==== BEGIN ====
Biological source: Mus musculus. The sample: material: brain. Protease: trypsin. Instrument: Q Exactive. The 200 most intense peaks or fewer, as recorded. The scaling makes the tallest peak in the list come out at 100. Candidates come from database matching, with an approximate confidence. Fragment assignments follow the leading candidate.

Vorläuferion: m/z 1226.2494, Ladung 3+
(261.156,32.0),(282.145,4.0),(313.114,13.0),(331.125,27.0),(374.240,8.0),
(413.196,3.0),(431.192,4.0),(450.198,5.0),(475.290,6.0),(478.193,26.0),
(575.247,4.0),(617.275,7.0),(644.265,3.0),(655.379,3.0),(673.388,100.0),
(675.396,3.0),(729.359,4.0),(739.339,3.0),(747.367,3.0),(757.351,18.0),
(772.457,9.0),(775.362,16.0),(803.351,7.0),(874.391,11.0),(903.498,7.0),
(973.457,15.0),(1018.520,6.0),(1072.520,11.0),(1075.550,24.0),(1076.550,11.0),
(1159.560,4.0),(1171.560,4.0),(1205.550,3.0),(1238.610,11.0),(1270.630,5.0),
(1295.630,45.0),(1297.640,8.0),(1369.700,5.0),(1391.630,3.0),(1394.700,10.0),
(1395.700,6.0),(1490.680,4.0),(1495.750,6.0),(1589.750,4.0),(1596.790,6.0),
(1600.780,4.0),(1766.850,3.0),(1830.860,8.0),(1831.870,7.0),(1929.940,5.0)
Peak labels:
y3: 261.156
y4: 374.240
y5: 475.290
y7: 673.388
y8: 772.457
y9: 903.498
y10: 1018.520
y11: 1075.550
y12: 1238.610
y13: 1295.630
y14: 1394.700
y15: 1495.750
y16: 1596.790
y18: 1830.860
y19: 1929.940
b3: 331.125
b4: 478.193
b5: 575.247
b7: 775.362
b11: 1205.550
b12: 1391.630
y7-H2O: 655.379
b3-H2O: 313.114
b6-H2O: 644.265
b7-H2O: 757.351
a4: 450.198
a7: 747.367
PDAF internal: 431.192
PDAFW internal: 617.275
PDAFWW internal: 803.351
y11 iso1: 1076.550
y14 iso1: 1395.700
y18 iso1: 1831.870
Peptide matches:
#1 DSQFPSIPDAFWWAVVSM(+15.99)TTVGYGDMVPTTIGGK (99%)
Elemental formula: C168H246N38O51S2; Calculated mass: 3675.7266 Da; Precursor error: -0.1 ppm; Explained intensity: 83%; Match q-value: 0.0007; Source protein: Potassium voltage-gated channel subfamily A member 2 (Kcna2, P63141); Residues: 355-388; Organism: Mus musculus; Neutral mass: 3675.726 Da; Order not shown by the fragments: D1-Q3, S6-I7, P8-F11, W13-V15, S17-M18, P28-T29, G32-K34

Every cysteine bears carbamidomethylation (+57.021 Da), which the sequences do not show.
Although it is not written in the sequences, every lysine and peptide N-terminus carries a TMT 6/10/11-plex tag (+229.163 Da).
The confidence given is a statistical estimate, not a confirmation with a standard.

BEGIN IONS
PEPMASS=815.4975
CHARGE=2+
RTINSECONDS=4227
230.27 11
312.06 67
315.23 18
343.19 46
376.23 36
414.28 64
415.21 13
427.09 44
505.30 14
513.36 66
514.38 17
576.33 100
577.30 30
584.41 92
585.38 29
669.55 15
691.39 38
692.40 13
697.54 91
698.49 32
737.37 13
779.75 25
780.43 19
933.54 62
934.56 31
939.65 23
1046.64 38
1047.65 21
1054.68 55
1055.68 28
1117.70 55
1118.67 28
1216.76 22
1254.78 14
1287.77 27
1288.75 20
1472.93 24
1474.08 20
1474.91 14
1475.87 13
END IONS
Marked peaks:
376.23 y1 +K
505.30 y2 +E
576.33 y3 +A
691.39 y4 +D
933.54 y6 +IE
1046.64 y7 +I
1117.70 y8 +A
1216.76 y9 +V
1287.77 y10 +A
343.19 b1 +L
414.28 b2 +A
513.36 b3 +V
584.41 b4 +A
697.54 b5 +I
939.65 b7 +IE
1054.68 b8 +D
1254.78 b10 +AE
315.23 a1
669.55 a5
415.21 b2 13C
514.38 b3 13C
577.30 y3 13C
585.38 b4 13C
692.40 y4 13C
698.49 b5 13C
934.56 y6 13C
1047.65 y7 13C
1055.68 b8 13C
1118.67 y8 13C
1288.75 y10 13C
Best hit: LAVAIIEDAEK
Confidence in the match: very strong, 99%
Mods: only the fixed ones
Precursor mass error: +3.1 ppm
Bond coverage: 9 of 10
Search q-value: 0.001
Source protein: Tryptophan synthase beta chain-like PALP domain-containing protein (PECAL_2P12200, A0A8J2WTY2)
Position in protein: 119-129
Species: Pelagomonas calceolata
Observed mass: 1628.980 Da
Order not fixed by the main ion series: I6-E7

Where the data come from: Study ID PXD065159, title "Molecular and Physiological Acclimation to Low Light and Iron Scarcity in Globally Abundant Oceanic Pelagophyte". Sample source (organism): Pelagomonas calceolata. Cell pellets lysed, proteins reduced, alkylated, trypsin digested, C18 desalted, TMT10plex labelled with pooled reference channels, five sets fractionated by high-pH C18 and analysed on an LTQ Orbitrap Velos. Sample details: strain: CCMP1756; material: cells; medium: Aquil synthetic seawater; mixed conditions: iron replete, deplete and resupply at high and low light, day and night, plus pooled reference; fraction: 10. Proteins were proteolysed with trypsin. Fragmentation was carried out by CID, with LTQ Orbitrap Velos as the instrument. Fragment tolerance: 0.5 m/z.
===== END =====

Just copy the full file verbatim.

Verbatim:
Biological source: Mus musculus. The sample: material: brain. Protease: trypsin. Instrument: Q Exactive. The 200 most intense peaks or fewer, as recorded. The scaling makes the tallest peak in the list come out at 100. Candidates come from database matching, with an approximate confidence. Fragment assignments follow the leading candidate.

Vorläuferion: m/z 1226.2494, Ladung 3+
(261.156,32.0),(282.145,4.0),(313.114,13.0),(331.125,27.0),(374.240,8.0),
(413.196,3.0),(431.192,4.0),(450.198,5.0),(475.290,6.0),(478.193,26.0),
(575.247,4.0),(617.275,7.0),(644.265,3.0),(655.379,3.0),(673.388,100.0),
(675.396,3.0),(729.359,4.0),(739.339,3.0),(747.367,3.0),(757.351,18.0),
(772.457,9.0),(775.362,16.0),(803.351,7.0),(874.391,11.0),(903.498,7.0),
(973.457,15.0),(1018.520,6.0),(1072.520,11.0),(1075.550,24.0),(1076.550,11.0),
(1159.560,4.0),(1171.560,4.0),(1205.550,3.0),(1238.610,11.0),(1270.630,5.0),
(1295.630,45.0),(1297.640,8.0),(1369.700,5.0),(1391.630,3.0),(1394.700,10.0),
(1395.700,6.0),(1490.680,4.0),(1495.750,6.0),(1589.750,4.0),(1596.790,6.0),
(1600.780,4.0),(1766.850,3.0),(1830.860,8.0),(1831.870,7.0),(1929.940,5.0)
Peak labels:
y3: 261.156
y4: 374.240
y5: 475.290
y7: 673.388
y8: 772.457
y9: 903.498
y10: 1018.520
y11: 1075.550
y12: 1238.610
y13: 1295.630
y14: 1394.700
y15: 1495.750
y16: 1596.790
y18: 1830.860
y19: 1929.940
b3: 331.125
b4: 478.193
b5: 575.247
b7: 775.362
b11: 1205.550
b12: 1391.630
y7-H2O: 655.379
b3-H2O: 313.114
b6-H2O: 644.265
b7-H2O: 757.351
a4: 450.198
a7: 747.367
PDAF internal: 431.192
PDAFW internal: 617.275
PDAFWW internal: 803.351
y11 iso1: 1076.550
y14 iso1: 1395.700
y18 iso1: 1831.870
Peptide matches:
#1 DSQFPSIPDAFWWAVVSM(+15.99)TTVGYGDMVPTTIGGK (99%)
Elemental formula: C168H246N38O51S2; Calculated mass: 3675.7266 Da; Precursor error: -0.1 ppm; Explained intensity: 83%; Match q-value: 0.0007; Source protein: Potassium voltage-gated channel subfamily A member 2 (Kcna2, P63141); Residues: 355-388; Organism: Mus musculus; Neutral mass: 3675.726 Da; Order not shown by the fragments: D1-Q3, S6-I7, P8-F11, W13-V15, S17-M18, P28-T29, G32-K34

Every cysteine bears carbamidomethylation (+57.021 Da), which the sequences do not show.
Although it is not written in the sequences, every lysine and peptide N-terminus carries a TMT 6/10/11-plex tag (+229.163 Da).
The confidence given is a statistical estimate, not a confirmation with a standard.

BEGIN IONS
PEPMASS=815.4975
CHARGE=2+
RTINSECONDS=4227
230.27 11
312.06 67
315.23 18
343.19 46
376.23 36
414.28 64
415.21 13
427.09 44
505.30 14
513.36 66
514.38 17
576.33 100
577.30 30
584.41 92
585.38 29
669.55 15
691.39 38
692.40 13
697.54 91
698.49 32
737.37 13
779.75 25
780.43 19
933.54 62
934.56 31
939.65 23
1046.64 38
1047.65 21
1054.68 55
1055.68 28
1117.70 55
1118.67 28
1216.76 22
1254.78 14
1287.77 27
1288.75 20
1472.93 24
1474.08 20
1474.91 14
1475.87 13
END IONS
Marked peaks:
376.23 y1 +K
505.30 y2 +E
576.33 y3 +A
691.39 y4 +D
933.54 y6 +IE
1046.64 y7 +I
1117.70 y8 +A
1216.76 y9 +V
1287.77 y10 +A
343.19 b1 +L
414.28 b2 +A
513.36 b3 +V
584.41 b4 +A
697.54 b5 +I
939.65 b7 +IE
1054.68 b8 +D
1254.78 b10 +AE
315.23 a1
669.55 a5
415.21 b2 13C
514.38 b3 13C
577.30 y3 13C
585.38 b4 13C
692.40 y4 13C
698.49 b5 13C
934.56 y6 13C
1047.65 y7 13C
1055.68 b8 13C
1118.67 y8 13C
1288.75 y10 13C
Best hit: LAVAIIEDAEK
Confidence in the match: very strong, 99%
Mods: only the fixed ones
Precursor mass error: +3.1 ppm
Bond coverage: 9 of 10
Search q-value: 0.001
Source protein: Tryptophan synthase beta chain-like PALP domain-containing protein (PECAL_2P12200, A0A8J2WTY2)
Position in protein: 119-129
Species: Pelagomonas calceolata
Observed mass: 1628.980 Da
Order not fixed by the main ion series: I6-E7

Where the data come from: Study ID PXD065159, title "Molecular and Physiological Acclimation to Low Light and Iron Scarcity in Globally Abundant Oceanic Pelagophyte". Sample source (organism): Pelagomonas calceolata. Cell pellets lysed, proteins reduced, alkylated, trypsin digested, C18 desalted, TMT10plex labelled with pooled reference channels, five sets fractionated by high-pH C18 and analysed on an LTQ Orbitrap Velos. Sample details: strain: CCMP1756; material: cells; medium: Aquil synthetic seawater; mixed conditions: iron replete, deplete and resupply at high and low light, day and night, plus pooled reference; fraction: 10. Proteins were proteolysed with trypsin. Fragmentation was carried out by CID, with LTQ Orbitrap Velos as the instrument. Fragment tolerance: 0.5 m/z.